The Eclipse Bundle Recipes project (EBR) was created with the intention to develop and host a technology and recipes for creating OSGi bundles out of regular non-OSGi Java libraries. Unfortunately, not a lot has happened after it’s creation. Frankly, as the Git repository and the history unveils, it has been just a code drop of the SpringSource Enterprise Bundle Repository recipes. I’m here to change that!
As an Orbit committer, it’s has been my pleasure to convert Java libraries to OSGi for quite some time now. If you know how Orbit bundles are created, you know it’s an exercise. Thus, I also have a high motivation for the Eclipse EBR project to be successful. Last week was one of those where I looked at upgrading a few of the Orbit bundles I’m maintaining. Turns out, the libraries are actually quite active and – as every good OS project does these days – they also release very frequently. That’s really turning into a boring exercise. Thus, I decided to craft together a process that would simplify things for me.
The result is very promising. With just one nice little Maven plug-in I created, a small Maven POM and an OSGi BND descriptor file I’m now able to consume the libraries directly from Maven central (or whatever Maven repo they come from), push them through a filtering step which may remove or add files, generate the OSGi manifest headers, add p2 metadata information and deploy them back into a Maven repository (eg. a local one). Then, in a second step, I’ll let Tycho run and it creates a p2 repository where the bundles are published together with a source bundle containing the library source code. Done.
Over the next few days I’m hoping to make that available in the EBR Git repository.
For the time being I pushed it to Github*. I first need to review the dependencies and push them through the Eclipse.org IP process. Once that is done, we should have a pretty neat solution for EBR. However, remember that EBR will only host and distribute the recipes, not the actual libraries. You have to generate them yourself.
For Eclipse projects, this is where Orbit comes back into the game. Orbit can take and run the recipes of all IP approved libraries from EBR (or create its own) and publish the bundles as today in p2 repositories.
: Update, Feb. 28
I pushed the Maven plug-in as well as the first recipes to the Eclipse Git repository. You can browse them at
2nd Update, July 8 2015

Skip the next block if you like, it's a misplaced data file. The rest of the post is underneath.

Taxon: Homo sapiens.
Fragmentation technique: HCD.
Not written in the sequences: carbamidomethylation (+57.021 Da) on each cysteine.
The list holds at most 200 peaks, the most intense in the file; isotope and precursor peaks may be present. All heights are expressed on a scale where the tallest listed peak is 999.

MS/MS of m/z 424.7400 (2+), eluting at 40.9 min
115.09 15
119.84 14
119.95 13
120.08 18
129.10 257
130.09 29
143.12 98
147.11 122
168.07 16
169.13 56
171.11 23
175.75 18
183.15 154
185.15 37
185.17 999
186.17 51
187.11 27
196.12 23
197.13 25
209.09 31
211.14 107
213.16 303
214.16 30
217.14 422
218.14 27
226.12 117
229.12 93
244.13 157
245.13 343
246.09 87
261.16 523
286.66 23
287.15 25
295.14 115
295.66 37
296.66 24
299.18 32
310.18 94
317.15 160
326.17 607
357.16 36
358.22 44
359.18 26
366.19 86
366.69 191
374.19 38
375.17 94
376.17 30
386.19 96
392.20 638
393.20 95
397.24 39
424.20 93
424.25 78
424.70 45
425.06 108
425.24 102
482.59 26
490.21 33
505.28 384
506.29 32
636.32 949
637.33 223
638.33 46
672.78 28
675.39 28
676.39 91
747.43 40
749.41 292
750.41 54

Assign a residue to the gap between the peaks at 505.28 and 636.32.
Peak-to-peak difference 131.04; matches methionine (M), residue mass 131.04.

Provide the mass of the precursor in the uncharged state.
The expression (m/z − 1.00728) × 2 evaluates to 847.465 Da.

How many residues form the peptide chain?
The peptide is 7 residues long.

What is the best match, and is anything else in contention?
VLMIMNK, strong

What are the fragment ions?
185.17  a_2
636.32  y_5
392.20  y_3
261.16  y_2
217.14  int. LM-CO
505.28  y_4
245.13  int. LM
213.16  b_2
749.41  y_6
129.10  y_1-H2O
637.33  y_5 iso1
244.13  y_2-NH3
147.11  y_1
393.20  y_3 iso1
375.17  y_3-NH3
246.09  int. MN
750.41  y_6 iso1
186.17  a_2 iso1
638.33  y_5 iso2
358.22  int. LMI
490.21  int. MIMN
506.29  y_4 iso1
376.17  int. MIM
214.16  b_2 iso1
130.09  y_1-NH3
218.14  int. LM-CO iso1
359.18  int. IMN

The EBR project is available at github.com/eclipse/ebr. Submit pull requests for all the recipes you create!
No plans for Monday morning? Interested in learning building web apps with EclipseRT? If you are around Santa Clara on Monday March 21st then please join us at EclipseCon!
Our three hours tutorial will introduce you to the key concepts for developing web applications with the OSGi HttpService, the Equinox ServletBridge and Virgo. Virgo is new this year and we are happy to have Glynn and Christopher joining us and talking a bit about Virgo.
We’ll also have a great set of exercises. Thus, please bring your laptops with you and make sure its battery is loaded. All you need is a vanilla Eclipse SDK 3.7 M6 and a JDK on your system. But don’t worry we’ll also have a way to distribute the necessary pieces on site.
Monday, March 21st, 9am
EclipseCon 2011, Ballroom A
See you there!
There is a nice SpringSource blog about their plans for building OSGi applications. Actually, it’s more an advertisment for their tool called bundlor which basically has the same purpose as bnd but is implemented in a different way.
There is one point in the blog the I don’t like at all. It’s yet again I hear the myth about automatically generating OSGi bundles from 3rd party libraries and how successful it is used in the SpringSource bundle repository. Folks, it might work for one 3rd party library but it will never work in an automated way for all 3rd party libraries. There are just too many issues around OSGi-fying 3rd party libs which need to be addressed carefully. If the library deals with class loading you might be out of luck no matter how great your generated manifests look like. You need to modify your source code and/or patch the 3rd party library to make it work correctly. Even better, sometimes there are multiple ways to convert a 3rd party library into an OSGi bundle. A stubborn one-to-one conversion process cannot incorporate that. It may depend on your requirements and preferences.
The process is not finished with generating manifests. Be aware that this can cause broken bundles. Those issues are fixable. But this example shows that every library requires careful attention.
Who else read RFC 124? It has a really funny title: “A Component Model for OSGi”. Yeah, that really speaks for itself. Just repeat it a few times and let it settle for a while. So, RFC 124 wants to create a component model for a component model. Funny, eh?
But is that really what people need? Maybe I just don’t get it but I thought the real problem was that programming OSGi is too verbose.
Well, I’m certainly not arguing against that. Programming OSGi is verbose. When creating services you need to write additional code to maintain their registrations. When consuming services you need to write additional code to track available services. Last but not least you need some plumbing around. Continue reading OSGi RFC 124